Marta is interviewing for an internship at a nonprofit agency that offers a variety of services to a large urban population. Because the population the agency serves is ethnically and racially diverse, the interviewer asks Marta how she would handle working with racially diverse populations. Marta responds, “Oh, I would treat everyone the same regardless of their race. I would listen to what they have to say and try to meet their needs based on their presenting concern. Everyone has the same types of concerns regardless of race or ethnicity.”
Marta’s response may be well intentioned, but is it the proper response for a social work professional?
In your everyday interactions with your clients, once they have presented their concerns, it can be easy to focus on the micro or mezzo work, primarily utilizing your theoretical and practice behavior skills. As a generalist and clinical social worker, you will rely on your finely tuned knowledge base and skills, on which much of your education will be founded, to effectively work with your clients. But what about meeting their needs at the societal level? What does the NASW Code of Ethics say about social workers’ response to diversity and their responsibilities to their clients?
This week you will analyze the impact of racism and privilege on your clients and analyze concepts related to racism present in a case study. You will also apply relevant social work skills to that case. Then, you will analyze how discrimination impacts clients of multiple races or ethnicities.
Adams, M., Blumenfeld, W. J., Castaneda, C., Catalano, D. C. J., DeJong, K., Hackman, H. W,… Zuniga, X. (Eds.). (2018). Readings for diversity and social justice (4th ed.). New York, NY: Routledge Press.
Chapter 12, (pp. 87-96)
Chapter 13, (pp. 96-102)
Chapter 15, (pp. 106-111)
National Association of Social Workers. (2007). Institutional racism & the social work profession: A call to action. Retrieved from https://www.socialworkers.org/LinkClick.aspx?fileticket=SWK1aR53FAk%3d&portalid=0
Plummer, S.-B., Makris, S., & Brocksen S. M. (Eds.). (2014). Social work case studies: Foundation year. Baltimore, MD: Laureate International Universities Publishing. [Vital Source e-reader].
Working With Individuals: The Case of Mary”
Mary is a 47-year-old, single, heterosexual Caucasian female. She lives with her 52-year-old sister and 87-year-old father in the home in which she was raised. She also has a 45-year-old sister who lives 10 minutes away and a 23-year-old daughter living on her own. Mary and her family members do not maintain friendships outside the family. Mary has been unable to work for the past 3 years because she says she has felt too frightened to go too far from her home. As a result, she has been financially reliant on her family members for these last few years. Prior to this lapse in employment, she had been a school bus driver and an administrative assistant at a warehouse distribution center. Mary has no history of drug or alcohol abuse. She is well groomed and physically fit with a diagnosis of hypoactive thyroid, for which she is treated with Synthroid®. Mary was diagnosed with post-traumatic stress disorder (PTSD) and adjustment disorder, not otherwise specified (NOS) by the clinic psychiatrist.
Before meeting with me, Mary saw a social worker in a private practice for 2 years. She entered treatment with that clinician because she said she was traumatized by a romantic relationship with a married African American man she had met at work. Her trauma symptoms began 6 months after she ended the yearlong romantic relationship. Mary said the romance occurred because he had “brainwashed” her, as there could be no other reason she would have slept with him. Mary believes that bad people are capable of “brainwashing” good people to perform bad deeds. Mary was raised in a home that espoused racism, and she and her family members believe that African Americans and other people of color are untrustworthy and bad. She said, “I take after my father, and he thinks black people are just evil.” Mary said she understands her feelings about race are not right.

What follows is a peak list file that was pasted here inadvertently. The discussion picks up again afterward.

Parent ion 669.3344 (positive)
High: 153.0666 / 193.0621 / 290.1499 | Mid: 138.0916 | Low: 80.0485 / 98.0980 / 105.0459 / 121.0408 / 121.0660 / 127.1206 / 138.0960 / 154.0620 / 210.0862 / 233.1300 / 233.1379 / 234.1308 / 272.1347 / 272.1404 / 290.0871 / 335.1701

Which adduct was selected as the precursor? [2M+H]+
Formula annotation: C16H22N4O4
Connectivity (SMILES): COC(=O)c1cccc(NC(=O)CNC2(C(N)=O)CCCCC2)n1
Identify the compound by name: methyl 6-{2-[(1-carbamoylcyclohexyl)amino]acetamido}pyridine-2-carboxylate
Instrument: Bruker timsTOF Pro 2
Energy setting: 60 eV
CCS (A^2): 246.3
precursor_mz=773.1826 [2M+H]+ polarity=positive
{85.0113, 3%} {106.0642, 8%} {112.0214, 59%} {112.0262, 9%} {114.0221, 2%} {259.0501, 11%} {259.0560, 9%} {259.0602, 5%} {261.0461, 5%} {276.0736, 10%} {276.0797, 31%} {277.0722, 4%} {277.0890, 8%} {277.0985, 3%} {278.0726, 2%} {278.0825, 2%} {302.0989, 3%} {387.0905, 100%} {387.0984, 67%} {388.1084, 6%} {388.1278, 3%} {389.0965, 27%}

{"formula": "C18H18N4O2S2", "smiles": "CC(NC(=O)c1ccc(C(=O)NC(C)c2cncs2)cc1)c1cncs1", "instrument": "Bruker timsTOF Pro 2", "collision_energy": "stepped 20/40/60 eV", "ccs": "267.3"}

Mary considered her initial attempt at treatment unsuccessful for two reasons. First, she felt the therapist (a Caucasian woman) judged her and her family harshly for their racial beliefs and this got in the way of the two of them building a trusting working relationship. Second, she did not feel relief from her PTSD symptoms. Mary ended the relationship with that social worker 6 months ago. Mary then approached her primary care physician about her symptoms, and the doctor prescribed an antidepressant. When, after 3 months, Mary asked to have her dosage increased, the doctor suggested that she get a psychiatric evaluation and consider returning to therapy. Mary’s insurance company suggested our agency for the psychiatric evaluation and approved 10 sessions.
Mary said she felt sad, frightened, and anxious most of the time. She had no appetite, slept most of the day, had no interest in dressing, and rarely left the house. When she did go out, she felt the need to be accompanied by of one of her sisters.
Mary presented as angry during our initial sessions. She requested that one of her sisters attend the sessions with her, to which I agreed. My intent in agreeing to have her sister in the room was to help Mary feel safe and create a strong rapport. During the early sessions, most of what Mary said began as half sentences that she asked her sister to complete. Mary referred to her sisters as her “caretakers and minders” who “know me better than I know myself so you should talk to them.” Mary said that if she talked for herself she would get “it wrong.” The “it” and the “wrong” remained elusive in meaning when I asked her what that meant.
Mary agreed, after two sessions, to meet with me alone. We used our first individual session to establish Mary’s goals for therapy. Among her goals was developing ways she could feel safer about going outside alone. Over the next eight sessions, I used cognitive behavioral therapy interventions to help Mary build coping strategies for recognizing triggers to frightening thoughts and to help her manage her anxiety symptoms. I also used psychoeducational interventions to help Mary develop routines for proper sleep hygiene, healthy eating, and regular exercise.